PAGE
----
## Balanced Binary Search Trees

### March 3, 2017

We begin with the same binary search tree code we wrote in a recent exercise:

(define (insert lt? x tree) (cond ((null? tree) (list x (list) (list))) ((lt? x (car tree)) (list (car tree) (insert lt? x (cadr tree)) (caddr tree))) ((lt? (car tree) x) (list (car tree) (cadr tree) (insert lt? x (caddr tree)))) (else tree)))

(define (member? lt? x tree) (cond ((null? tree) #f) ((lt? x (car tree)) (member? lt? x (cadr tree))) ((lt? (car tree) x) (member? lt? x (caddr tree))) (else #t)))

A binary search tree is balanced if the depths of its two children are the same, and if both of its two children are balanced. We are assuming here perfect balance, so that only trees with 2^{n}−1 nodes for integer *n* can possibly be balanced:

(define (depth tree) (if (null? tree) 0 (+ 1 (max (depth (cadr tree)) (depth (caddr tree))))))

(define (balanced? tree) (if (null? tree) #t (and (= (depth (cadr tree)) (depth (caddr tree))) (balanced? (cadr tree)) (balanced? (caddr tree)))))

Here are two examples:

> (balanced? (insert < 4 (insert < 6 (insert < 0 (insert < 7 (insert < 1 (insert < 5 (insert < 2 (insert < 3 (list)))))))))) #f > (balanced? (insert < 0 (insert < 6 (insert < 4 (insert < 2 (insert < 1 (insert < 5 (insert < 3 (list))))))))) #t

There’s a lot of extra work going on there. Both functions use the same recursion, so they could be flattened into a single function. And both functions recompute previously-computed depths in their recursive calls; a more clever function could order its computations to calculate the depths only once. An even more clever function never even computes the depth: a tree is balanced if it is null, or if both its children are null, or if both its children are non-null and are balanced:

(define (balanced? tree) (or (null? tree) (and (null? (cadr tree)) (null? (caddr tree))) (and (not (null? (cadr tree))) (not (null? (caddr tree))) (balanced? (cadr tree)) (balanced? (caddr tree)))))

Here are the same two examples:

> (balanced? (insert < 4 (insert < 6 (insert < 0 (insert < 7 (insert < 1 (insert < 5 (insert < 2 (insert < 3 (list)))))))))) #f > (balanced? (insert < 0 (insert < 6 (insert < 4 (insert < 2 (insert < 1 (insert < 5 (insert < 3 (list))))))))) #t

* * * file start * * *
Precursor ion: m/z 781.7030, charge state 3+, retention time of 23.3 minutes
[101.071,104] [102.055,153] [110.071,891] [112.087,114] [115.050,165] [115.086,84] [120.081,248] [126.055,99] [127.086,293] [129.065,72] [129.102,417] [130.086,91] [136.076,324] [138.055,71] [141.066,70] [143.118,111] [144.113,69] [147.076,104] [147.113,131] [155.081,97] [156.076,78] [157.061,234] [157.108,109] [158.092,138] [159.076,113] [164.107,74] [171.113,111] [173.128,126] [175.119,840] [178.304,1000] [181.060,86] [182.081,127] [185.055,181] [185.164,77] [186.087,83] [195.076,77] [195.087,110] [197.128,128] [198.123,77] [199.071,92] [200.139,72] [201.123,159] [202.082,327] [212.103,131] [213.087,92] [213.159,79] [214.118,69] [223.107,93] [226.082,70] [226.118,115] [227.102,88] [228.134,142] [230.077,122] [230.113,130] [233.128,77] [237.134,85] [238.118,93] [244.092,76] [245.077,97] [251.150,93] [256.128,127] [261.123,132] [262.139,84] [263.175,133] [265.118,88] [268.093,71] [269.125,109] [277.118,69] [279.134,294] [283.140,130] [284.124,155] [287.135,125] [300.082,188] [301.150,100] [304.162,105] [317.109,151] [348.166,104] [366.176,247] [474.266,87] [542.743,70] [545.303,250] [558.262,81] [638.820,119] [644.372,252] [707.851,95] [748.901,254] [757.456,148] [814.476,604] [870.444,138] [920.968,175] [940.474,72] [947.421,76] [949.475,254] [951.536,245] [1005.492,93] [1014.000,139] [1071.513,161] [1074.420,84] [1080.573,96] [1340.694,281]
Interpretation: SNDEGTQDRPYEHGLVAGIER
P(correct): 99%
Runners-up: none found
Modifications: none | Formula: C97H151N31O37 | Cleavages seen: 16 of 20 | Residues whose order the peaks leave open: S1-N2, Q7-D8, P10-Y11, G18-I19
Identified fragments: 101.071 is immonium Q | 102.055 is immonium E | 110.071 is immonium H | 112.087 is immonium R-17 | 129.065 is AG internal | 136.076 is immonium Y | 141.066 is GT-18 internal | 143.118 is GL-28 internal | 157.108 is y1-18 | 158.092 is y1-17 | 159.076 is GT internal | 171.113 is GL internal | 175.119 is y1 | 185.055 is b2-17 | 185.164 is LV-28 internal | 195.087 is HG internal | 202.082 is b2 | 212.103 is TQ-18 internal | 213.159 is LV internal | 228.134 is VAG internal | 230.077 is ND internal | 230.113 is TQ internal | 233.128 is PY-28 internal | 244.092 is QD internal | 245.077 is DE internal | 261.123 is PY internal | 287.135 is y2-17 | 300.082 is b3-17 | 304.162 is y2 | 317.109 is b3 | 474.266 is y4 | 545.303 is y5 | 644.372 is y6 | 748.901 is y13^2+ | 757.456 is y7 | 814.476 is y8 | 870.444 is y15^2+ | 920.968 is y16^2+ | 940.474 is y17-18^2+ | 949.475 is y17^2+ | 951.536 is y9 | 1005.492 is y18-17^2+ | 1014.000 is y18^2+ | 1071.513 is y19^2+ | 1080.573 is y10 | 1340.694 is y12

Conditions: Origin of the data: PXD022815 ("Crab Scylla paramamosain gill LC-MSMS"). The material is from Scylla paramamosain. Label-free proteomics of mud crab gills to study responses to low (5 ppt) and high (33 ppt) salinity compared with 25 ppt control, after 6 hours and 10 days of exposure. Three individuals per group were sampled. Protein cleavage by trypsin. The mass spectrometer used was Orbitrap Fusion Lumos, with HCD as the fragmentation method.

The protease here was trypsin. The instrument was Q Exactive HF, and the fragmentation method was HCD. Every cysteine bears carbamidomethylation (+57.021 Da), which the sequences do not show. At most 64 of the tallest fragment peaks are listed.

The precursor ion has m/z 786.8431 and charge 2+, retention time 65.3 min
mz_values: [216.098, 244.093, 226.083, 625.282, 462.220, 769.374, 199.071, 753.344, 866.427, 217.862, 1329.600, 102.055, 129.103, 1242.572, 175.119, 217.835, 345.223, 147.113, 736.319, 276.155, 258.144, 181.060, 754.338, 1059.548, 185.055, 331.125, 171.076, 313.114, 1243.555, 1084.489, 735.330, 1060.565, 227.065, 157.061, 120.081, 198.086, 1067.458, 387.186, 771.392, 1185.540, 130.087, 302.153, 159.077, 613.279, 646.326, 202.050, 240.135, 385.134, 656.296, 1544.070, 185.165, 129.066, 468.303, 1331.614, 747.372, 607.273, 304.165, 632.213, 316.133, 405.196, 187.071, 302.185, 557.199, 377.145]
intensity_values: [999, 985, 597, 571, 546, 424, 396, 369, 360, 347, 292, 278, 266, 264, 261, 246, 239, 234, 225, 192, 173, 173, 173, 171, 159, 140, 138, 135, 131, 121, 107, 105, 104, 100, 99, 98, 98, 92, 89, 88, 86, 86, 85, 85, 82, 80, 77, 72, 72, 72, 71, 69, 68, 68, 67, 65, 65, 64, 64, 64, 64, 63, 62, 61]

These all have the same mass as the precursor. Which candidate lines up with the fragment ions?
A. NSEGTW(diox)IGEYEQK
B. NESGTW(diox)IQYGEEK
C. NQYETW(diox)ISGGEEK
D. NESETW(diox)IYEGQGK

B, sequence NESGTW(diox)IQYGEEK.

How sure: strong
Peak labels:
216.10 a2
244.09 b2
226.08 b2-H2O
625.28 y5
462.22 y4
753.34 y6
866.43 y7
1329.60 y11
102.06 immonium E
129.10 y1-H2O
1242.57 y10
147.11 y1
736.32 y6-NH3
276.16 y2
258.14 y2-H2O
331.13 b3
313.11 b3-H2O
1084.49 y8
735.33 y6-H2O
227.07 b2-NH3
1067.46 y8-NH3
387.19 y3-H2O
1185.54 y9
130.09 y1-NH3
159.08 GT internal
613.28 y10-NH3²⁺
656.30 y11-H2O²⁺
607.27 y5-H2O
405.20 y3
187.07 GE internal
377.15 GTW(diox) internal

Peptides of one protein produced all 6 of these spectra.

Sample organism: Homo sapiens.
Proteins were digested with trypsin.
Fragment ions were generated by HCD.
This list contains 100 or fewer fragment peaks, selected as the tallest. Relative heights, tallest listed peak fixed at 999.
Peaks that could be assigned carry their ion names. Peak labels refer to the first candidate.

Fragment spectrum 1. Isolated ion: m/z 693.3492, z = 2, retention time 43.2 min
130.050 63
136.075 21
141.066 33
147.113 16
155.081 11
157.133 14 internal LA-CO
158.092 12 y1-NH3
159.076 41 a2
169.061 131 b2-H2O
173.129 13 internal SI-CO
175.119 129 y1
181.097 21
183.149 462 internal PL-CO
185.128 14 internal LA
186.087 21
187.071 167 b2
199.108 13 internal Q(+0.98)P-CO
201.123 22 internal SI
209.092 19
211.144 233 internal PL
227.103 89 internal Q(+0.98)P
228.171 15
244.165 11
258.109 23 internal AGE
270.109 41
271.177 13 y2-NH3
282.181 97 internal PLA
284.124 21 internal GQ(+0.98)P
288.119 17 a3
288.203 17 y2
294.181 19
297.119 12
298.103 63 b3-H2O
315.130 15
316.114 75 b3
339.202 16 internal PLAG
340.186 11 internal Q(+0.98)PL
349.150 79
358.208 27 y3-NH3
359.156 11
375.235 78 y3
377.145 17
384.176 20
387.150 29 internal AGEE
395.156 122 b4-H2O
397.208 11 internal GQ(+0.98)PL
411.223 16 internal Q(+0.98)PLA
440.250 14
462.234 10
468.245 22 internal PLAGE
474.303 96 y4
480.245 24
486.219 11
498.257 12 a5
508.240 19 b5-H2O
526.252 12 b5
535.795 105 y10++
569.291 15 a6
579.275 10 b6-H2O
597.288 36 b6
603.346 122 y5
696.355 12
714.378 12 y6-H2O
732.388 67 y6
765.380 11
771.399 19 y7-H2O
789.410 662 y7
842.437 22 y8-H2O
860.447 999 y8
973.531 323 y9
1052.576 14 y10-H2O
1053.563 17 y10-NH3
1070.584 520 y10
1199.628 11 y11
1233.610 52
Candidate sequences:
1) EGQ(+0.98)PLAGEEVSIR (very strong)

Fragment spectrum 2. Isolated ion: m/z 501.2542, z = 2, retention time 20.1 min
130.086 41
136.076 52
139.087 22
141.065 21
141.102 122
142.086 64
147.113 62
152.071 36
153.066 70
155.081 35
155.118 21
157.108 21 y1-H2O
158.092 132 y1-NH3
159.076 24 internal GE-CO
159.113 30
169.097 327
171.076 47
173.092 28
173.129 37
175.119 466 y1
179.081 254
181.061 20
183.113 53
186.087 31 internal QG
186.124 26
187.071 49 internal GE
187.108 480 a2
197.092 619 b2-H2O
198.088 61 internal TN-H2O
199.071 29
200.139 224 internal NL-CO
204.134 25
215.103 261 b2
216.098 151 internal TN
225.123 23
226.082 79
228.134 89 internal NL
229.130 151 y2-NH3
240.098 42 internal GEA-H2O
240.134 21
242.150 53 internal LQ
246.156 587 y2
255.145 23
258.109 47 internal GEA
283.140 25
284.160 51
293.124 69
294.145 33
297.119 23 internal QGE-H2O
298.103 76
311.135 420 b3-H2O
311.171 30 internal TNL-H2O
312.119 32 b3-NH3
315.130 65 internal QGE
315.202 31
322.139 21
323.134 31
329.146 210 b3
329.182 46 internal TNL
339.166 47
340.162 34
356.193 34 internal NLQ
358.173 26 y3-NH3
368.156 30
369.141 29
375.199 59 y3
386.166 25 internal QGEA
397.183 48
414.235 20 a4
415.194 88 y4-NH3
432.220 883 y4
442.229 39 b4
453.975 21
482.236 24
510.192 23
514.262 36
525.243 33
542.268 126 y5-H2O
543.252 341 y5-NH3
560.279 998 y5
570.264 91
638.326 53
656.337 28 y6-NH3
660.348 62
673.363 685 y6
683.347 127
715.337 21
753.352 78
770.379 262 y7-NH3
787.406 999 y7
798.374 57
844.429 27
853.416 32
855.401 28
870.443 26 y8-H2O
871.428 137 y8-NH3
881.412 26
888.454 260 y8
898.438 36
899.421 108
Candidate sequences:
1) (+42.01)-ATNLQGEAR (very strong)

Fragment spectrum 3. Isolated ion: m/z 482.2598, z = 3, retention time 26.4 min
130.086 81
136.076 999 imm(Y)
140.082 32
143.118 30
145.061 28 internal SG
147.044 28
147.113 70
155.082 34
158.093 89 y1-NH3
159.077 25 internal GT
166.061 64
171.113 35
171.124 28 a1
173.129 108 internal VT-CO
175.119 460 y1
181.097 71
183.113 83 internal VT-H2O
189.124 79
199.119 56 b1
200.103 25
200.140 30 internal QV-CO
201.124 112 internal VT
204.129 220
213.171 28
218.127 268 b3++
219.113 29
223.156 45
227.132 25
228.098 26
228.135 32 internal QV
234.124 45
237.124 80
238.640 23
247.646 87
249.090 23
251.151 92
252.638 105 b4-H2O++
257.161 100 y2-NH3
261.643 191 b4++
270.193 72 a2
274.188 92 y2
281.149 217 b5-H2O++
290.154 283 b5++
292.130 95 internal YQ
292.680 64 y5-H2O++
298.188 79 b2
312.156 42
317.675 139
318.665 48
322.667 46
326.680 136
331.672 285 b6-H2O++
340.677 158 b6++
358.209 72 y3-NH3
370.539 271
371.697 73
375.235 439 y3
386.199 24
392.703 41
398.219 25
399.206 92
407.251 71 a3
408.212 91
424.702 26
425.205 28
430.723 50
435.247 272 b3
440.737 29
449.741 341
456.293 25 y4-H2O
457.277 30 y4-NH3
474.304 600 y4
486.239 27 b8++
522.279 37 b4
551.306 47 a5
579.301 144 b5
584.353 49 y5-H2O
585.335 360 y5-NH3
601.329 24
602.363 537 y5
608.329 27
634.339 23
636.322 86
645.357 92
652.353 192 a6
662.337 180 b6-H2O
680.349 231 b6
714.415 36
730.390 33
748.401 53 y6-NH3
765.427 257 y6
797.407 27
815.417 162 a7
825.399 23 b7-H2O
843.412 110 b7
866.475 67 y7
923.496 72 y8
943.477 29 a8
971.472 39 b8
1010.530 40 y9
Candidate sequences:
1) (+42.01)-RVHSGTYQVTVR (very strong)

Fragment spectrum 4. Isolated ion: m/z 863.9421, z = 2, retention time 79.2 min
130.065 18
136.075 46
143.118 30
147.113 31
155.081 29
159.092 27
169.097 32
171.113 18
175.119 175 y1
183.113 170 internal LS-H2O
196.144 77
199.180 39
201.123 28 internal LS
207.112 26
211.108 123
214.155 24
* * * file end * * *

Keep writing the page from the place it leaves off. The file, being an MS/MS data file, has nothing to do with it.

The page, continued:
You can run the program at http://ideone.com/JFq9dE. I wonder if CBP agents speak Scheme?

Pages: 1 2

Untested, of course. I’m trying to simulate my being in the situation of that engineer :(

[sourcelang=”css”]

def makeNode(left=None, right=None):

(left, right)

def left(node):

node[0]

def right(node):

node[1]

left = makeNode(left=makeNode(left=makeNode(left=makeNode(left=makeNode()))))

print(“{} is {}balanced.”.format(‘left’,”” if isbalanced(left) else “not “))

left is balanced.

# good job Python!

[/sourcelang=”css”]

In Common Lisp:

Python functions need to have return statements. They return None by default.

[…] a recent exercise we wrote a program to determine if a binary tree was balanced. Today’s exercise is […]

A C++ solution that checks for near perfect balance.

[sourcelang=”c++”]

struct Node

{

int key;

Node * left, * right;

Node(int k)

{

key = k;

left = right = NULL;

}

};

int height(Node * node)

{

if(node == NULL)

return 0;

return max( height(node->left), height(node->right));

}

bool IsBalanced(Node * node)

{

int diff = height(node->left) – height(node->right);

return ( -1 <= diff && diff left) && IsBalanced(node->right));

}

[/sourcelang=”c++”]

Here’s a solution in Java. It uses pre-order traversal, and it each node checks that the heights of the left sub-tree and right sub-tree are within 1. The height calculation uses memoization to avoid redundant calculations.

Output: